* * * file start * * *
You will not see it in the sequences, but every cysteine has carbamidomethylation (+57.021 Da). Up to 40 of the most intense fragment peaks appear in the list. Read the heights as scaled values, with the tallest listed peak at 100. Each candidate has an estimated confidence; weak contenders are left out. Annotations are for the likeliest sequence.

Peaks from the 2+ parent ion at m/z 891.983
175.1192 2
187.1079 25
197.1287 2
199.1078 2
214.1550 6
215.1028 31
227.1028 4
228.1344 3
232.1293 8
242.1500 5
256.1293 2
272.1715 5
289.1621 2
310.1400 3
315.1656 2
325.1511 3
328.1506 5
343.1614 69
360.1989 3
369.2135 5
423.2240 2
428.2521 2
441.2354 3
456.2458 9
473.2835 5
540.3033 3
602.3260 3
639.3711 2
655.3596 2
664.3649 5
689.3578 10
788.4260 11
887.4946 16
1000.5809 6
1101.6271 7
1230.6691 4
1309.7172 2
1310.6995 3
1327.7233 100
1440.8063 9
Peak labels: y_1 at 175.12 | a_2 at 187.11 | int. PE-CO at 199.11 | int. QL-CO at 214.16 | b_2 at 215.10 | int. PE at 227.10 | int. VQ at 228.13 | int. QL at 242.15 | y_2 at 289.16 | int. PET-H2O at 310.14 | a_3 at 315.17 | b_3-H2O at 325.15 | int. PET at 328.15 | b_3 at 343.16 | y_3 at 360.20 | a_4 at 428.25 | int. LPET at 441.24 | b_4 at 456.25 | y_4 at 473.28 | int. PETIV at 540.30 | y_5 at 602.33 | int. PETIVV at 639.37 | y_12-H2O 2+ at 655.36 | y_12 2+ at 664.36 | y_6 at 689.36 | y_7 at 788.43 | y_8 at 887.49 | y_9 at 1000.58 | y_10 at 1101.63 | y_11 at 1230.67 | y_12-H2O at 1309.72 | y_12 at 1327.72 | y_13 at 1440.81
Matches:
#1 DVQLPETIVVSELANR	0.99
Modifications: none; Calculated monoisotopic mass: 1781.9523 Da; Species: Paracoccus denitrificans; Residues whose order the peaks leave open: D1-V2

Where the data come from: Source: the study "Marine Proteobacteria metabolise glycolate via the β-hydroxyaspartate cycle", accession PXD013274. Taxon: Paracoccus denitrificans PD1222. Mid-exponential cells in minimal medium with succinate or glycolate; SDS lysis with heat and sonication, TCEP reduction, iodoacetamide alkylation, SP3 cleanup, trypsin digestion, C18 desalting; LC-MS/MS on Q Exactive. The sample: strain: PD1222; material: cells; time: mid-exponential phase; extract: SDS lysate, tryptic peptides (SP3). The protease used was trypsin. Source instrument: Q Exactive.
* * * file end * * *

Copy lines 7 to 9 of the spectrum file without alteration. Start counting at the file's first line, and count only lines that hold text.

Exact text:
214.1550 6
215.1028 31
227.1028 4